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Tue, Sept. 17

What to do when dry winter skin has you itching for relief

Wintertime brings cool, crisp temperatures and, with it, something else: dry skin. Cranking up the heat indoors can deplete the moisture content of your skin, which can lead to dry, itchy skin, also known as "winter itch."

Dry skin can occur at any age and in people with or without other skin conditions. The tell-tale signs include visible lines on the skin - most often on the extremities - as well as skin that feels rough and appears dull.

Are you battling dry skin this winter? Here are some tips to help you find relief:

1. Moisturize, moisturize, moisturize. The moisturizer you use in spring and summer may not be enough to fight dry skin during colder months. For wintertime, choose an oil-based moisturizer that will create a protective layer on your skin. Adding a few drops of body oil to your bath also may help. The best time to moisturize is right after taking a shower or bath.

2. Watch your water temperature. As good as that hot shower or bath may feel on a chilly winter day, it can dry your skin. You're better off taking a lukewarm shower or bath in the winter.

3. Hook up the humidifier. A humidifier can help counteract the drying effects of heated air by adding moisture to the air throughout your home.

4. Don't skimp on sunscreen. Although many people associate sunscreen with summertime, the winter sun and brisk wind also can damage and dry your skin. Apply sunscreen before you leave the house and reapply it every two hours if you're planning to stay outside for a long period of time.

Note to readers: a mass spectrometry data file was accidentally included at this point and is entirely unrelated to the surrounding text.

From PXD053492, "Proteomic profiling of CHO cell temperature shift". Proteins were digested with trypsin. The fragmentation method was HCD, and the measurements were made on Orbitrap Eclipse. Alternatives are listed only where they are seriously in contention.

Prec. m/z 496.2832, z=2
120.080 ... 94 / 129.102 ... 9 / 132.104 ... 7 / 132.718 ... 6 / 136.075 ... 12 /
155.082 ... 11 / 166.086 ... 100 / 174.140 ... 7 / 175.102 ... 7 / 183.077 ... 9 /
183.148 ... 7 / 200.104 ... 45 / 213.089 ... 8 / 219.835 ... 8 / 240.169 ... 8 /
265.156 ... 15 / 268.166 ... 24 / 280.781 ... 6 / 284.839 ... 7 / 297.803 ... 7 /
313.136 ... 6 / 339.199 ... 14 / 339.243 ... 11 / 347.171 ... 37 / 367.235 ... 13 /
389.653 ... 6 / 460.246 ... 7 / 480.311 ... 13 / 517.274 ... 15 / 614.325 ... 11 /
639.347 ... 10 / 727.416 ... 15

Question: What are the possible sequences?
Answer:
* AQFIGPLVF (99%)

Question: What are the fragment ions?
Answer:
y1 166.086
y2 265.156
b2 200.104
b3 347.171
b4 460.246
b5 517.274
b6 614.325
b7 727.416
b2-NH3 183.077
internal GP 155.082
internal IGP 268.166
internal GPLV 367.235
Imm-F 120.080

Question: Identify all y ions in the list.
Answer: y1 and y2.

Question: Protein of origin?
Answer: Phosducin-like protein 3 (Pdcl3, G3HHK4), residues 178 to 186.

5. Stay hydrated. Drinking plenty of water throughout the day will help both your skin and your body stay hydrated. Also, be sure to control your caffeine intake. Caffeinated beverages such as coffee, tea and soda can dehydrate you, robbing your skin of needed moisture.

6. Forego the fragrances. Avoid using scented skin products in winter. The chemicals used to create these scents can aggravate dry skin, making it even more uncomfortable.

If you have a severe case of winter itch, it's best to seek professional attention. Make an appointment with your physician if your dry skin itches so much that it prevents you from sleeping or if it causes open cuts.

Dry skin and cooler temperatures go hand in hand, but there are ways to winterize your skin and keep it healthy for the warmer days ahead.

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